Circumstances have made me thoughtful lately.
My grandson’s premature birth, my daughter’s wedding and our personal season of unwelcome milestones have reminded me that life is short.
And then a Facebook friend shared this meme:
My heart cried, “Yes!”
It’s so, so true.
What we will value most in our vulnerable moments and in our last moments won’t be anything we bought at a store (or online).
It will be relationships.
The people we love and who love us are the true treasure of a life well-lived.
They are priceless.
“The worst conceivable thing has happened, and it has been mended…All shall be well, and all shall be well and all manner of thing shall be well.” ~Julian of Norwich
I’m not sure when I first read this quote, but it came to my mind that awful morning. And I played it over and over in my head, reassuring my broken heart that indeed, the worst had already happened, and been mended.
Death had died.
Christ was risen-the firstfruits of many brethren.
Read the rest here: Resurrection: Reality and Reassurance
I have never been a crystal and china kind of gal.
I got a few special pieces when my husband and I married, but most of the things in my home are durable and useful.
So I don’t have many things tucked away for special occasions.
I’m glad that when my kids were young we made even ordinary days special by setting the table, using candles, cloth napkins, real plates and mugs for meals.
We foolish mortals sometimes live through years not realizing how short life is, and that TODAY is your life.
I’m especially thankful this side of child loss that our memories include making many regular days wonderful by choosing to celebrate the smallest moments.
I have an inexpensive set of Chinese plates, soup bowls and porcelain spoons I bought from a mail order catalog way before the Internet, much less Amazon. It gave my homemade sweet and sour chicken an air of authenticity (and it was fun!).
When December rolled around, we ditched our everyday plates for Christmas ones we used for meals and festive coffee mugs that held everything from morning coffee to the evening’s soft drinks, tea and hot cocoa.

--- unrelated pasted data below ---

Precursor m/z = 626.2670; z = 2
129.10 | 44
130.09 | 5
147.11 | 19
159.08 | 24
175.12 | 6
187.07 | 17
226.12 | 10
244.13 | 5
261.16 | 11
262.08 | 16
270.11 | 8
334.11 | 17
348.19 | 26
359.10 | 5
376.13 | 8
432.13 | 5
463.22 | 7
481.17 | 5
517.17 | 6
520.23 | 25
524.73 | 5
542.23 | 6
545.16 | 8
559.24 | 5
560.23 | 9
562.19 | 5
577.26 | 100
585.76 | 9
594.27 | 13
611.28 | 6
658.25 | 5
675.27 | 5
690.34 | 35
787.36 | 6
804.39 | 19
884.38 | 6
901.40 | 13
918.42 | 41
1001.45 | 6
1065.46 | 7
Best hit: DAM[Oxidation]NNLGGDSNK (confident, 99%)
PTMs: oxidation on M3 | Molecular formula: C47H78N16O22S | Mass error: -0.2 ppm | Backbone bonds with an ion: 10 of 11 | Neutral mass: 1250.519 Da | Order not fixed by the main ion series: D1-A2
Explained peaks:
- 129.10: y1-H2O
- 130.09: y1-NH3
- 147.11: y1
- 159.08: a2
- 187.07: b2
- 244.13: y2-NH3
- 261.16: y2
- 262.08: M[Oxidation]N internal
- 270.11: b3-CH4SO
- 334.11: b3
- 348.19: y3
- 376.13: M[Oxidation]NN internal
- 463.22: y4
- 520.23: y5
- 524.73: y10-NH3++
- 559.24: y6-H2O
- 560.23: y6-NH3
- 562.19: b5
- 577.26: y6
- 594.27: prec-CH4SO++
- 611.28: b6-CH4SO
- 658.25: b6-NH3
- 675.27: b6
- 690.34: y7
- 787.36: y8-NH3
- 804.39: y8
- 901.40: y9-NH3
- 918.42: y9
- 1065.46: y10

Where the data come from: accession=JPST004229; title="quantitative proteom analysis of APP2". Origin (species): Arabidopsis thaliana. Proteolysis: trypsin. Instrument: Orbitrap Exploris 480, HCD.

Birthdays, holidays and regular days were all reasons to make merry and make memories.
I’m so glad we didn’t set things aside because they were too dear for everyday use.
Life IS a gift.
Since I’m spending time with my new grandson, I’ll be offering a few more reposts than usual this week. If you haven’t seen them, I hope you enjoy them for the first time. If you have already read them, I hope they are a blessing just the same.
Thank you for all the prayers and encouragement as our family rallies around this new life and helps him fight to gain the strength and size to come home. ❤
Part of my Lenten observance includes reading the book of John.
The words are not new to me, I’ve read them over and over-probably dozens of times in the past 30 years. So I decided to use a different translation this time around in order to shake out some new insights and cause me to pay closer attention to what God might have for me right here, right now.
The very first reading did just that.
Read the rest here: Light Years
A friend recently posted that not all the lessons of grief are bitter.
Some are sweet.
I’ve learned a lot on this journey. And one of the sweet things I’ve learned is that the best thing to offer fellow travelers is a bit of my heart instead of a piece of my mind.
We all have pet causes, pet peeves and personal opinions. Social media makes it oh, so easy to promote them.
But too often one person’s post leads to another person’s comment which leads to snarky remarks, replies and reactions. Pretty soon what began as an exercise in free speech devolves into a free-for-all. The only thing stopping physical blows is the distance between keyboards across the Internet.
I don’t have to make a point every time I make a comment.
I can simply scroll past that tasteless meme or sarcastic political post.
Life’s too short to be offended over every. little. thing.
I’ve written many times about the fact that my heart still holds all the love it ever did for ALL my children-even the one who no longer walks beside me here on earth.
That’s one of the reasons I will never stop speaking of him-just as I never stop speaking of my living children.
It’s also why I cling tenaciously to the lesson I am learning this side of child loss: Love lives.
It lives in me, through me and is waiting for me in Heaven.
I ran across this lovely poem just recently.
I hope you like it as much as I do.
By Merrit Malloy
When I die
Give what’s left of me away
And old me that wait to die.
And if you need to cry,
Cry for your brother
Walking the street beside you.
And when you need me,
Put your arms
And give them
What you need to give to me.
I want to leave you something,
Look for me
In the people I’ve known
And if you cannot give me away,
At least let me live on in your eyes
And not your mind.
You can love me most
Hands touch hands,
By letting bodies touch bodies,
And by letting go
That need to be free.
Love doesn’t die,
So, when all that’s left of me
Give me away.
It’s a lesson you never forget once you’ve learned it.
It’s lesson you never learn unless you have to.
The destruction of property-even every single thing you own on this earth-is awful, frightening and life-changing.
But it’s still LIFE.
My parents were caught in the fury that was Hurricane Michael. They were miles inland, a community that had never seen anything like this in four generations that had lived in the house where they rode out the storm.
Their property and home took a hit, but they are OK.
And for this mama with one son in heaven and one deployed half-way around the world, that’s ALL THAT MATTERS.
We can rebuild a house. We can buy more stuff.
But I can’t replace the people I love.
Life and Death.
I know that lesson well.